Subject: copy of letter to Donnie Hui [Attn: Grace]
Date: Mon, 27 Jan 2020 13:40:55

I discussed this with Grace on the phone this morning.  [Thanks for
taking the call and the concern.]  Here's a forward of the note
I sent the GM of the M.J.O'Connor's "waterfront" location in the
Westin.  The incident(s) began on Sunday the 19th, brought to my
attention early that evening.  I gave some information to the duty
manager who was there, who probably just threw it away without
passing it on as asked.  I can supply an online copy if needed.

I haven't gotten anything back from Mr. Hui yet but I would
understand a need to take some time and understand/digest this.

Remediation should be effected at all of your locations.  There
is zero risk, and only better community goodwill and revenue to be
gained.  No changes other than applied training need to be made.



To: Donnie Hui <>
Subject: RE: Westin MJ's question
Date: Fri, 24 Jan 2020 20:53:43

I hope you can genuinely assist, and not just ignore or dismiss this
rather sad situation.  As you probably know, the Arisia science-fiction
convention event was last weekend in the Westin, where the MJ's and
City Bar were open to offer its attendees one of several options for
food and libation.  You probably understand that the clientele around
such an event is highly varied in appearance and presentation, but that
in theory you are welcoming to all.  It's even painted on your door.

It came to my attention rather suddenly on Sunday evening, via texts
and direct notifications from people who know me, that good-faith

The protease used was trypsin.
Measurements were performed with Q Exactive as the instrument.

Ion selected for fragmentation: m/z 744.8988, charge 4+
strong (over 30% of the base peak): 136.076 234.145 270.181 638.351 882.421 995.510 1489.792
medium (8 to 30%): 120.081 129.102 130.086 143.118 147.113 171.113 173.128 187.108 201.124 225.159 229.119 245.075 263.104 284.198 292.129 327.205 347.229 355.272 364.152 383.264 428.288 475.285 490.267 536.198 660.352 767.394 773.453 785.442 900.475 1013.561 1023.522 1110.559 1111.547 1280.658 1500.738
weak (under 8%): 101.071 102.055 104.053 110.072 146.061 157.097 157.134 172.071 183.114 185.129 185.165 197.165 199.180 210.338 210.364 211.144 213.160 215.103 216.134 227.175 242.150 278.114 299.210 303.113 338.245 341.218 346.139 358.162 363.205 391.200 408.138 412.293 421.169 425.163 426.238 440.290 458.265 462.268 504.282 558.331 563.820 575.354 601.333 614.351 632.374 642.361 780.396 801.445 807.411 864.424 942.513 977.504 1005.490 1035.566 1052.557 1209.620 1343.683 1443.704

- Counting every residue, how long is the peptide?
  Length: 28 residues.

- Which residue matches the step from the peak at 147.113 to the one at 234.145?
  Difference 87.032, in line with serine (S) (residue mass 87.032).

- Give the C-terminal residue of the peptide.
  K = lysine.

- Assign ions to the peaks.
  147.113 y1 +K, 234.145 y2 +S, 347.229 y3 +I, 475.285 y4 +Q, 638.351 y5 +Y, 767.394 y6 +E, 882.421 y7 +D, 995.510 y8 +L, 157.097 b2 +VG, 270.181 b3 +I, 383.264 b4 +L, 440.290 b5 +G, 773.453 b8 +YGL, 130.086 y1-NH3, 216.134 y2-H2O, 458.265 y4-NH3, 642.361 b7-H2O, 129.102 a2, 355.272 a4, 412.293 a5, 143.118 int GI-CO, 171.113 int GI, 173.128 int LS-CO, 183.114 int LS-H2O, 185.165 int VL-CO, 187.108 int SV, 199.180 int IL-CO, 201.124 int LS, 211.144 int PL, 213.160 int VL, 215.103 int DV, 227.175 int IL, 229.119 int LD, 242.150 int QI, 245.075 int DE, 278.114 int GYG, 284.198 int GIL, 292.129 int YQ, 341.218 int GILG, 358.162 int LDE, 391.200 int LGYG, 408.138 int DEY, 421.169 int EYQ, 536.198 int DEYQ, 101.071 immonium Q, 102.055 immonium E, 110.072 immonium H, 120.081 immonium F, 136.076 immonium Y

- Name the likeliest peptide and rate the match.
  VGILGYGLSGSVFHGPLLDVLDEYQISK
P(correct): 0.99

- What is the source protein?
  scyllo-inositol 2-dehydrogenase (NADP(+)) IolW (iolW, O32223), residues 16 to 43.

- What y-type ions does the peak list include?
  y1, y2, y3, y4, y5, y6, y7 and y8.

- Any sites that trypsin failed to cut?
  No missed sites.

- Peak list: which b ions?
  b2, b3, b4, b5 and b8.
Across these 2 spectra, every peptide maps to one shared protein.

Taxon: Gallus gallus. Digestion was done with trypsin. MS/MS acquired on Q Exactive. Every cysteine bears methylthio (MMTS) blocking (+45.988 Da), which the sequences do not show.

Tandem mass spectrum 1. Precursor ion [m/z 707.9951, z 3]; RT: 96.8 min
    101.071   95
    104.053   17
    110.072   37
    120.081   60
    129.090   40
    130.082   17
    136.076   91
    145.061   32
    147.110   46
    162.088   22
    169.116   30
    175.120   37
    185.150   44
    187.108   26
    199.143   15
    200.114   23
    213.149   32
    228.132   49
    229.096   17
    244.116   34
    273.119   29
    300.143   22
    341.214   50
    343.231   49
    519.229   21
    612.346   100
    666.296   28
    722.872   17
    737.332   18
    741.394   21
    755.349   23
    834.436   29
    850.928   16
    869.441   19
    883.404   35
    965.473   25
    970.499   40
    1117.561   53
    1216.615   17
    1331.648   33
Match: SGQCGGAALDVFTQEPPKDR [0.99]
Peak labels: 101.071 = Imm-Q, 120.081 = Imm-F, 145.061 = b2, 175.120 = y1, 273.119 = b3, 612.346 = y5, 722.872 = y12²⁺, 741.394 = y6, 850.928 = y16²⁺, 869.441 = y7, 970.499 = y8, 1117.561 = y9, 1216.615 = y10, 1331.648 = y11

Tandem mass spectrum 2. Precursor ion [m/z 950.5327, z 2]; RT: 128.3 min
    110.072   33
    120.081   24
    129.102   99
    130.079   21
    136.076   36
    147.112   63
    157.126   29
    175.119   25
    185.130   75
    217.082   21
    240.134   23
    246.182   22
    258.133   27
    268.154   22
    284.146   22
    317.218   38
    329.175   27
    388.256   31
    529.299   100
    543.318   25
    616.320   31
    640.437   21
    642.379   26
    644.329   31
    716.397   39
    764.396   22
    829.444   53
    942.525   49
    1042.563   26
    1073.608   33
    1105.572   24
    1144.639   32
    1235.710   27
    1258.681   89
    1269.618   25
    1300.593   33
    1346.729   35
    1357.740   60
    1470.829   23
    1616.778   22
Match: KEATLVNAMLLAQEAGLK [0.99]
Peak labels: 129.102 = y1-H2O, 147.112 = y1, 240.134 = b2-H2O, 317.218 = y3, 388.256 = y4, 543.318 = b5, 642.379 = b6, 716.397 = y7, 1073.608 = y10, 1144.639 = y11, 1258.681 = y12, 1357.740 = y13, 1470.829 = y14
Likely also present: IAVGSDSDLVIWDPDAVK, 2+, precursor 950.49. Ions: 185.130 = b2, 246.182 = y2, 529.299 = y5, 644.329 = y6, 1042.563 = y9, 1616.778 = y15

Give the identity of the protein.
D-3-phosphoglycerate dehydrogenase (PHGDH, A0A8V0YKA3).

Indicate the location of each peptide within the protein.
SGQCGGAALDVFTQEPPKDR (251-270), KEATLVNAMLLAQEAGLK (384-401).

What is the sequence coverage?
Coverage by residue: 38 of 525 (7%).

patrons of the MJ's were being rudely ejected based on their appearance
or dress.  Discriminatory signs demanding footwear were placed at the
entrances, hastily printed up and pasted over some of your normal
signposts, in a distinctly unwelcoming way.  Even patrons simply
ordering takeout food were forced to wait outside the entrance for it,
with your staff refusing to accomodate well-meaning customers for the
short time of waiting.  Do you have any idea how demeaning that feels
on the receiving end, no matter who is being targeted?

This had not been any sort of problem over the first half of the
weekend, where unshod customers were cheerfully served and lo and
behold, the sky did not fall.  It was apparently a sudden change based
on someone's personal phobia or hangup, a distinct misunderstanding on
their part, but propagated into a dehumanized statement of "policy"
with no flexibility offered to those who simply wanted to eat.  It's a
poor excuse.  Evidently someone has bought into the old mythology about
"food establishments", which if you don't already know is a complete
falsehood, five minutes on the internet with a couple of relevant
searches can fix that for you, as well as for whoever on duty that
night instigated this nonsense.

Were you aware that any of this was going on?

Many people were upset and angry about the abrupt hostility, and many
pictures were taken of those signs and will invariably become a matter
of public record.  This is not the kind of publicity you want,
especially in the context of the event at hand.  Word got around
quickly, even outside of the convention-goers.  On chance I talked
with a pair of women in the lobby who weren't even attending the
convention but were simply in town staying at the hotel for something
else, *were shod*, but nonetheless were were asking *me* where they
could go to have a drink where discriminatory practice was not part of
the business model.  They refused to bring you any business simply on
that basis, in defense of sensibility.

Arisia is a very diverse and relaxed event, and a substantial part of
its attendance enjoys freeing its feet while on site.  This is a bit of
a tradition, and has generally been accepted by the Westin because it
is inherently harmless.  Some of us even work the convention on its
"shoulders" -- load-in and load-out, happily barefoot and confident
in what some would consider the "rougher" areas around the hotel: the
back-of-house hallways, ballrooms, loading docks, trucks, and outside.
This is routine for some of us, and our own choice and responsibility.

Or to put it in millennial-ese, "it's a thing".  And it is backed by
a growing awareness of the benefits.